The art of reading for the OED: Joy Winnington
Having introduced the OED’s five reading programmes in the first blog post of this ‘the art of reading the OED’ series, the programmes’ editors handed over to Ruth Mateer, a reader for the UK Reading Programme, to share her thoughts on reading for the OED.
In this next post of the series, Joy Winnington, a reader for the Science Reading Programme (SciRP), shares her experience of the work and the titles that have especially inspired her:
I am a chemistry graduate of the 1970s, who after completing a PGCE went on to teach Chemistry & General Science before becoming Principal of a sixth-form college. After a career break travelling in South America and Nepal, I retrained in TESOL and thereafter ran a series of English Language colleges in Oxford. When I ‘retired’ from that, I was lucky enough to have the opportunity to work on the Science Characteristic Project for the OED, work which I found both interesting and quite compulsive! Oxford University Press (OUP) later approached me to ask if I’d be interested in working with the OED Science Reading Programme (SciRP), which I’ve been doing since 2012. I have since read 82 books and 54 periodicals for the programme and feel proud of the number of quotations which have resulted.
I find the work very stimulating, if at times a little frustrating – for example, A Structural Account of Mathematics proved unfathomable; I don’t think I understood a single page and congratulated myself on completing it! It’s good to know that I don’t have to understand everything I read, nor remember it. It has introduced me to some amazing books which I would probably otherwise never have come across and have gone on to purchase my own copy of many of them. These include Bad Pharma, The Tell‐Tale Brain, Epigenetics Revolution, Furry Logic – Physics of Animal Life, Physics of the Future, Our Necessary Shadow, Weapons of Math Destruction, with the top spot being occupied by Adventures of the Anthropocene by Gaia Vince – a book which everyone should read!
Periodicals too have been interesting, with BBC Focus now featuring in my regular reading matter, and undoubtedly the strangest being Racing Pigeon Pictorial International! Sometimes a book has had a real impact on my life, for example, The Astronomer’s Tale, a truly inspirational semi‐autobiographical account of Gary Fildes’ developing (previously closet!) interest in astronomy. This inspired me to visit the dark sky region in Kielder, near the Scottish border, to experience the observatory there which he was instrumental in establishing (just a pity it was a cloudy night!) but nevertheless it has sparked a real interest in astronomy for me.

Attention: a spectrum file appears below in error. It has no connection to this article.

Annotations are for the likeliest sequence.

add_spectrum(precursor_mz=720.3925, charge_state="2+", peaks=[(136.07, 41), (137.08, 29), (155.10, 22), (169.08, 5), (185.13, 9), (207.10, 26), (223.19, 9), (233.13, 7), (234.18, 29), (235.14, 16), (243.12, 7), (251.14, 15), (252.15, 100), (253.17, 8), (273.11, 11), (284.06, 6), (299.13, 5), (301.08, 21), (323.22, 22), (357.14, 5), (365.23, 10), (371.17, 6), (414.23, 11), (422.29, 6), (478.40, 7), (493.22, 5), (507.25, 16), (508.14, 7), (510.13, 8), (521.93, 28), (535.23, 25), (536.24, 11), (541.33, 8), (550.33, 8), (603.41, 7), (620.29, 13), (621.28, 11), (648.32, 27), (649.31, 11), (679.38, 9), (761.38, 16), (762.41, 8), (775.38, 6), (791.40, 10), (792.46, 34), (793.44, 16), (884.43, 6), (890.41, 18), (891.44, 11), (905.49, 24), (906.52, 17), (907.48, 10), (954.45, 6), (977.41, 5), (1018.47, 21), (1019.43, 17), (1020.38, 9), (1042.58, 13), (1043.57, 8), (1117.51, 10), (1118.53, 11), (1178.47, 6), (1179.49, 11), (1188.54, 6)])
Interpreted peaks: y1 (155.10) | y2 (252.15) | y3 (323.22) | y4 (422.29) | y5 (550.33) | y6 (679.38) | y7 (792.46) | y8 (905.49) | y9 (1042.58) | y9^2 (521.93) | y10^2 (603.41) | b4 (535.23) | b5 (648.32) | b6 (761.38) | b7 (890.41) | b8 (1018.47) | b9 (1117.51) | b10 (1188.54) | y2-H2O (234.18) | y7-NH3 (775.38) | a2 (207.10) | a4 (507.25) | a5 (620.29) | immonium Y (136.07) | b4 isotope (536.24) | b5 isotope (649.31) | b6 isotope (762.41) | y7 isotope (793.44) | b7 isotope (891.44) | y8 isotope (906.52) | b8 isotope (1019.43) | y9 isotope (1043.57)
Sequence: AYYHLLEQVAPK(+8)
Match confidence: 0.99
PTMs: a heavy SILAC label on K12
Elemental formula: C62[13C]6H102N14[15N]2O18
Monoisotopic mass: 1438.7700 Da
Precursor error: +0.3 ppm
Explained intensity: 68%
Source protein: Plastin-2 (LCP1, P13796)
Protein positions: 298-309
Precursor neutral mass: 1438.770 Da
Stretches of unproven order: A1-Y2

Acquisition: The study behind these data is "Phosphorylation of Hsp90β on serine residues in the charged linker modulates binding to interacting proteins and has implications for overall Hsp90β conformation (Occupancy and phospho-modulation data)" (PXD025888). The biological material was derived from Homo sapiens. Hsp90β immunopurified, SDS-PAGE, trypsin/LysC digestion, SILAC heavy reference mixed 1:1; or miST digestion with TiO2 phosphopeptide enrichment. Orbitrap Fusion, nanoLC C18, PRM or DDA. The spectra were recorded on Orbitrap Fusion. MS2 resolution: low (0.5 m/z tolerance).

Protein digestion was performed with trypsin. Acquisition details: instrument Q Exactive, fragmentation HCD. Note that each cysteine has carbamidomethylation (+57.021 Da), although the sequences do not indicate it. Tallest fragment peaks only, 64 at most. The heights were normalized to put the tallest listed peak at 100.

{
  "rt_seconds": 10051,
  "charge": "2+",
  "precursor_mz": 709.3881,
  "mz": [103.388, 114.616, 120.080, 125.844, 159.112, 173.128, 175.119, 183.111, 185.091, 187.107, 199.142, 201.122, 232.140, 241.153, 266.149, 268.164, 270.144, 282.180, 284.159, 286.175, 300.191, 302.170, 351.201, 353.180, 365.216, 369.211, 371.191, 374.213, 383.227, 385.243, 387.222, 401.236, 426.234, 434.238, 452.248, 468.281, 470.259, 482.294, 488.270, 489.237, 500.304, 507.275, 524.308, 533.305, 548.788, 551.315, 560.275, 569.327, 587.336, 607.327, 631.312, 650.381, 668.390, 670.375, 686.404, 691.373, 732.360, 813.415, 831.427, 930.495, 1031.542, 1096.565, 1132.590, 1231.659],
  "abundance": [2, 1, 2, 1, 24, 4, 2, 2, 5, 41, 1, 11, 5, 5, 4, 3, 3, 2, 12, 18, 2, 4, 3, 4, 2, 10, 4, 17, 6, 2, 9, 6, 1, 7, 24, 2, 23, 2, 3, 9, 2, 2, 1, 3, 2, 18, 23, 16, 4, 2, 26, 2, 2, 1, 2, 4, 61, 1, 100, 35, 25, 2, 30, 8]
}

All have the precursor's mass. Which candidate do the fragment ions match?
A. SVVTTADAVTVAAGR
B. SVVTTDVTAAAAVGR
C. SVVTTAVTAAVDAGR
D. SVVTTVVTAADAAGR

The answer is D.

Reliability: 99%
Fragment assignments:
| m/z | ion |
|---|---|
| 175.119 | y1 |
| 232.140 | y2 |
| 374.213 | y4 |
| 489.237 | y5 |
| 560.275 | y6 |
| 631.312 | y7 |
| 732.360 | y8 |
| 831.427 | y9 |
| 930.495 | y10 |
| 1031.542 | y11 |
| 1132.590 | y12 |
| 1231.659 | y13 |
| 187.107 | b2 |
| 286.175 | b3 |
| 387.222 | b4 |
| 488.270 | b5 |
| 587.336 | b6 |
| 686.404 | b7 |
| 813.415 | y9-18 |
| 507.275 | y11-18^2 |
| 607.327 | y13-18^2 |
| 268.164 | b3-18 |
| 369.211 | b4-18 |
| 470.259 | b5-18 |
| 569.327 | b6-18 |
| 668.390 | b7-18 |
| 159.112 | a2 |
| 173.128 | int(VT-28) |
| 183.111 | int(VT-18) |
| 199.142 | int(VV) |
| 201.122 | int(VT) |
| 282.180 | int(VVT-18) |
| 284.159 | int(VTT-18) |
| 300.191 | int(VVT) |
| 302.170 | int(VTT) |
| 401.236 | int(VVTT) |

As I combine the freelance work for OUP with teaching ESOL, it’s a good combination to utilize my qualifications and experience. Whenever I’m asked what I do, people are always quite intrigued by it without actually grasping what exactly it involves, often thinking it must be some kind of proof-reading – all good publicity for the OED nevertheless.
A selection of the words which have stuck with me are: disgustology, blenderising, Dr Strangelove syndrome, dude-ified, puffarazzi, psychological arrow, fence‐sitting and the fact that you seem to be able to use the suffix -bot to just about anything to create a robotic form or it! On the other hand, the prefix smart may render it a computing device.
Texts which have proved most prolific in their catchwords include Nature and Scientific American periodicals, The Secret Life of Birds, Machine Learning, Netymology, Ecology & Evolution of Flowers, Trypanosomes After the Genome, Life on the Edge. It’s quite strange to read anything these days without looking for catchwords and reaching for my highlighter!
I wait for new material with great anticipation, wondering whether it’ll be something I might have chosen to read for myself and despite initial groans on receipt, have often been pleasantly surprised. I have learnt so much, both factually, stylistically and linguistically – and my regular Scrabble opponent would vouch for my broader range of unusual vocabulary, often featuring ‘x’ and ‘z’!
The opinions and other information contained in the OED blog posts and comments do not necessarily reflect the opinions or positions of Oxford University Press.